Moataz Sukkar no longer runs to his home's balcony in the Gaza Strip to welcome the year's first autumn rain.
The young Palestinian man had to carry out an urgent chore after rainwater spread through the floor of his house: fix the fragile spread of nylon sheets and cloth rags he had installed to cover the roof after it was blown off by Israeli warplanes during the latter's recently-ended devastating offensive on the coastal enclave.
"This is exactly what we have feared; that the rain season will begin before the reconstruction process [for the strip] does," Sukkar, 23, told Anadolu Agency on Sunday. "This morning the rain ruined our only option for covering up the roof."
In Gaza City's eastern Shujaya district, which had been heavily targeted by Israeli bombardments, Mohamed al-Moghni screams at his children to stay away from the streets surrounding their partially-destroyed home after they were flooded with rainwater.
"We were flooded with rain inside our damaged house because I haven't been able to repair it," he said as he attempted to get rid of the water inside his house using a number of buckets.
Already underdeveloped as a result of a years-long Israeli siege as well as two past wars in the recent past, the Gaza Strip's infrastructure was substantially damaged during Israel's latest offensive, which spanned 51 days of deadly bombardments between July and August.
Much of the embattled territory's sewage system and road networks, as well as water wells, have been destroyed during the bombings, leaving large pools of rainwater mixed with sewage all over Gaza as wet weather threatens to exacerbate the strip's post-war affliction.
Over 2,160 Palestinians were killed and over 11,000 injured during Israel's latest offensive, in addition to an estimated $5 billion in economic losses, according to the Palestinian government.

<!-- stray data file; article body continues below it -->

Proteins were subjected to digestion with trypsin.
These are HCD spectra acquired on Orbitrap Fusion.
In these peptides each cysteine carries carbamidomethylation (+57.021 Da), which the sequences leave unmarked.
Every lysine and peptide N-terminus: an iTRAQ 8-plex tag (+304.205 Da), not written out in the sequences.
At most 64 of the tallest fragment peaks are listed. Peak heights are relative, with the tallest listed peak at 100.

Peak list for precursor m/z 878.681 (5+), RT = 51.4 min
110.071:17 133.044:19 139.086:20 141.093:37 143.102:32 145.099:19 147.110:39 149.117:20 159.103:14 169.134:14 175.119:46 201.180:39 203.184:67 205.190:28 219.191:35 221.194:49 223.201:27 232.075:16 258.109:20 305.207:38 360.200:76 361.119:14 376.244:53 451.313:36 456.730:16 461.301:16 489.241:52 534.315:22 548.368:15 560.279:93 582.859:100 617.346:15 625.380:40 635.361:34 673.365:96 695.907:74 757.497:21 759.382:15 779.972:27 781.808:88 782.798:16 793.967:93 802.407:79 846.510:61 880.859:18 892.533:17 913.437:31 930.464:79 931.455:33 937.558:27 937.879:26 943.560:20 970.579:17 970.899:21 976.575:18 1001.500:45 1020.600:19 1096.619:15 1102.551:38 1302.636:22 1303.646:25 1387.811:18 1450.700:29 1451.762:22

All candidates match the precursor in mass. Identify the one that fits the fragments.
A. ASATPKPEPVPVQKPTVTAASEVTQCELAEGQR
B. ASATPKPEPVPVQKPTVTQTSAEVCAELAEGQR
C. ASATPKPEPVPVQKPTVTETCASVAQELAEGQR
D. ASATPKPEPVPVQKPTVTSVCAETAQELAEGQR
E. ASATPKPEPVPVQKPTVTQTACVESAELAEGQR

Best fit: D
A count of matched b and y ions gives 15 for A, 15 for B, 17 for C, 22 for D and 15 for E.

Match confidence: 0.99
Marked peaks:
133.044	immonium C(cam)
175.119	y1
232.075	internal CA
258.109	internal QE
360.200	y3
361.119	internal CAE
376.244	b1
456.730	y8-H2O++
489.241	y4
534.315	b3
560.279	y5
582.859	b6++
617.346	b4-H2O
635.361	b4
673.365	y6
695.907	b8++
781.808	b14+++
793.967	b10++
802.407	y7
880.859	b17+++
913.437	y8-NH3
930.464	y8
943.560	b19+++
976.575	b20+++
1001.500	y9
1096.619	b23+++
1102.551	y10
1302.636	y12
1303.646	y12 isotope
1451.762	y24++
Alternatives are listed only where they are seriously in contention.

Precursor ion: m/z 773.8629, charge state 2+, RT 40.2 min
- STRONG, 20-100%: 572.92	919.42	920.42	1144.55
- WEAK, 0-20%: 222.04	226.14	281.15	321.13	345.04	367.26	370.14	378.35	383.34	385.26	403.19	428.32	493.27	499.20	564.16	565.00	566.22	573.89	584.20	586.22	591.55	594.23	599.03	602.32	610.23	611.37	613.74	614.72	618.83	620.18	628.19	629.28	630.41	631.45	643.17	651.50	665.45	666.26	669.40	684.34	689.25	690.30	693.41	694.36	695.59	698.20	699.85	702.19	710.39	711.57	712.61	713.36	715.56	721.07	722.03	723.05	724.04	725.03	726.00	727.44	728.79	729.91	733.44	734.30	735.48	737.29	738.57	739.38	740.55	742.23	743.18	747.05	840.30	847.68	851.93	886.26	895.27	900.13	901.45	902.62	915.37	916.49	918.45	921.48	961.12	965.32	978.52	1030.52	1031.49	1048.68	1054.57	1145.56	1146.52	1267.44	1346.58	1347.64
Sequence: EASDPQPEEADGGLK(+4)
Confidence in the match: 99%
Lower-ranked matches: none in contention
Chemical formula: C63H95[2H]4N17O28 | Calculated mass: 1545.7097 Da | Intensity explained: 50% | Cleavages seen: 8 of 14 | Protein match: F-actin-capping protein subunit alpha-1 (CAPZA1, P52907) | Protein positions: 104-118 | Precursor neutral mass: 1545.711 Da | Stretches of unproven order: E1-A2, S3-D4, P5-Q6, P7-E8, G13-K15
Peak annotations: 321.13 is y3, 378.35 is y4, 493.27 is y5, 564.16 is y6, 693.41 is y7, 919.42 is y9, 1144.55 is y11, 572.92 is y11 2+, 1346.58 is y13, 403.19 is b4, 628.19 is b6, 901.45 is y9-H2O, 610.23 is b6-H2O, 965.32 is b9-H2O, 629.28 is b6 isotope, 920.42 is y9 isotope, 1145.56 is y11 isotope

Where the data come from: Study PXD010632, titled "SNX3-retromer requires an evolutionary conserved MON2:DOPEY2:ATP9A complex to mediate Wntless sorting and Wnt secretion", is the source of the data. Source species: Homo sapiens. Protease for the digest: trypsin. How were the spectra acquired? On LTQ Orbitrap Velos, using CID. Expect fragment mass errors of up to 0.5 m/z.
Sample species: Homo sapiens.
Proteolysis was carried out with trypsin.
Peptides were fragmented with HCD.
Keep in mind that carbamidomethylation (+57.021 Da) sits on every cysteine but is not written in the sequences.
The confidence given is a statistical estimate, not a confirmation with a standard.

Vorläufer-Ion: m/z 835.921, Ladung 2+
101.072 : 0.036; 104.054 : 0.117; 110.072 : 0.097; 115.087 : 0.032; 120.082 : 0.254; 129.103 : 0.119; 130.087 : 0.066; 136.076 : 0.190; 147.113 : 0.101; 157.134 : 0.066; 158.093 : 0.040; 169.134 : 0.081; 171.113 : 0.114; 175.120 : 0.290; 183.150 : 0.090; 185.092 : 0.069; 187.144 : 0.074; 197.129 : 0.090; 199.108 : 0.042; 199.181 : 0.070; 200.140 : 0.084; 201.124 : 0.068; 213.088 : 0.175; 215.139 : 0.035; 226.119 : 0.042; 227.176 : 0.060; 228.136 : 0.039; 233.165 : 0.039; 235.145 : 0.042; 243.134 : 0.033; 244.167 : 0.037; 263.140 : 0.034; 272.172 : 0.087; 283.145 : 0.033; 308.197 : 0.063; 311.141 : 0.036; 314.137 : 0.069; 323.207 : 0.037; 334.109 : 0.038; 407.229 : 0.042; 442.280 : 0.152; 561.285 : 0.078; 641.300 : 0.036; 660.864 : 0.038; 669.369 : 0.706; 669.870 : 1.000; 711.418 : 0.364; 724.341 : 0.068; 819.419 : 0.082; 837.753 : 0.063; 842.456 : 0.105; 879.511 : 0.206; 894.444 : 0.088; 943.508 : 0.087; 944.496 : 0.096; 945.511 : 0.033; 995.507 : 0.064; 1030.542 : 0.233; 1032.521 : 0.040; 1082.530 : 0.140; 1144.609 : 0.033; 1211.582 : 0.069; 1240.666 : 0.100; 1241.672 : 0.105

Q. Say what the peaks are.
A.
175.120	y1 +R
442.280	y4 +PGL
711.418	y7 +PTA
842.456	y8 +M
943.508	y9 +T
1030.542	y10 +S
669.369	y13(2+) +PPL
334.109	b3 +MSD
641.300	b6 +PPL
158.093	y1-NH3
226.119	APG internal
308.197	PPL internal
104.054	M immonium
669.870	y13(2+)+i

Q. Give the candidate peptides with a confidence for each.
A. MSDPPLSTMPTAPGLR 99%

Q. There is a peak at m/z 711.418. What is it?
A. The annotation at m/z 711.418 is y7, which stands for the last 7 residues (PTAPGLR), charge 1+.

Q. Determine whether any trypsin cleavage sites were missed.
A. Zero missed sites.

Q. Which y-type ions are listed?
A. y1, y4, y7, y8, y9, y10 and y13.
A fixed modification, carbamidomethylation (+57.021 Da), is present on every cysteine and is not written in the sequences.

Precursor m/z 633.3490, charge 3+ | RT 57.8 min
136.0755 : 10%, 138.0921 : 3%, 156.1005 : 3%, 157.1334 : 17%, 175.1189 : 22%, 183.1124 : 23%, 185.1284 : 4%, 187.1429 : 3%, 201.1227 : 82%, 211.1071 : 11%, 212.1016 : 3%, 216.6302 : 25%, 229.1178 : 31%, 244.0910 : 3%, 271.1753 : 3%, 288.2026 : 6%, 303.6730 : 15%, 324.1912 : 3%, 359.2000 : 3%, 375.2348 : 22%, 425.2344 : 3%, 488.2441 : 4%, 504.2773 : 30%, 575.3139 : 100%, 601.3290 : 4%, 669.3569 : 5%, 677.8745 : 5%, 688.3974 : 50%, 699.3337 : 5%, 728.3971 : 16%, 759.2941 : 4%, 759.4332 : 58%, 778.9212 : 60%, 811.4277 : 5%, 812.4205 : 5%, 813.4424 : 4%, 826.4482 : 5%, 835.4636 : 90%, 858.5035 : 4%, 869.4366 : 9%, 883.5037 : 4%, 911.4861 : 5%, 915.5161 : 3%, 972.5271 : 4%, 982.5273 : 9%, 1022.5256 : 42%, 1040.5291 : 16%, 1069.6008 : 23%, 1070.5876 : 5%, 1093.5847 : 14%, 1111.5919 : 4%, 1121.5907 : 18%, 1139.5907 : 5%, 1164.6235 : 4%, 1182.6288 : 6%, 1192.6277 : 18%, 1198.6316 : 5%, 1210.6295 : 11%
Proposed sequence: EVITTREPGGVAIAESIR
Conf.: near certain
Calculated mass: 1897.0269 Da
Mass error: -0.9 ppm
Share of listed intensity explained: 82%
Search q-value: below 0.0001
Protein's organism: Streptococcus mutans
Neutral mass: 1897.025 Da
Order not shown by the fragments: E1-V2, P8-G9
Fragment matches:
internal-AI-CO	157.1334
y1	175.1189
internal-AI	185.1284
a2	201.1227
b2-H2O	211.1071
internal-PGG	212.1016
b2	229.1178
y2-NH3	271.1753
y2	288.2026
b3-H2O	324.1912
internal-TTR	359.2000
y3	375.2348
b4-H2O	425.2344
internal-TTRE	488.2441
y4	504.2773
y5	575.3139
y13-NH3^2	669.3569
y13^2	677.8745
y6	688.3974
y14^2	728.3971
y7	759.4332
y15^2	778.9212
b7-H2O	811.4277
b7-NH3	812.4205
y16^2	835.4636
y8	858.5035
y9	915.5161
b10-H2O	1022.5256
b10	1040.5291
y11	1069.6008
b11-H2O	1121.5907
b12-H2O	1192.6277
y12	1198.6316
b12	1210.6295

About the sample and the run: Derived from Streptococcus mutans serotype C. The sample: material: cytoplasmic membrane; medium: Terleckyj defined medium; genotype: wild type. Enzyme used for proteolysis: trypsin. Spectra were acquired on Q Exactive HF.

"Unfortunately, the rain in the Gaza Strip now brings more pain," said Marwa Hassanein, 54.
Hassanein lamented not being able to prepare hot cakes – as she used to during autumn – for her five small children to enjoy while sheltering from the rain inside their home. This year, she said, she was too busy trying to block rainwater from flooding her house through cracked walls and shattered windows left unrepaired since the offensive ended.
The Palestinian meteorological department said that the Palestinian territories will see a cold wave with thunderstorms throughout the week.
Plans for reconstructing the Gaza Strip remain in limbo. Earlier this month, 50 states pledged $5.4 billion to the Palestinians, agreeing that half of the funds would go to the rebuilding of the Gaza strip. However, an Egyptian official has said that the promised donations will not be channeled to the Palestinian territory before the new Ramallah-based Palestinian government assumes control of it.
As of yet, the Gaza Strip remains in de facto control of Islamist resistance movement Hamas.
"Where is the reconstruction? All we get is promises," Omar Abdel-Karim, 39, said angrily. "We are facing a huge disaster; the Gaza Strip cannot withstand a cold wave in normal circumstances, how would we survive one after the war destroyed everything?"
In December of last year, thousands of Gazan families were displaced when a severe cold wave left entire neighborhoods completely flooded.
Authorities estimated that the incident cost some$64million in direct material damage.
"Our whole lives are constantly being dogged by disasters," Hoda Ismail, 53 said. "Instead of enjoying the weather, we are scared of even the slightest rainfall."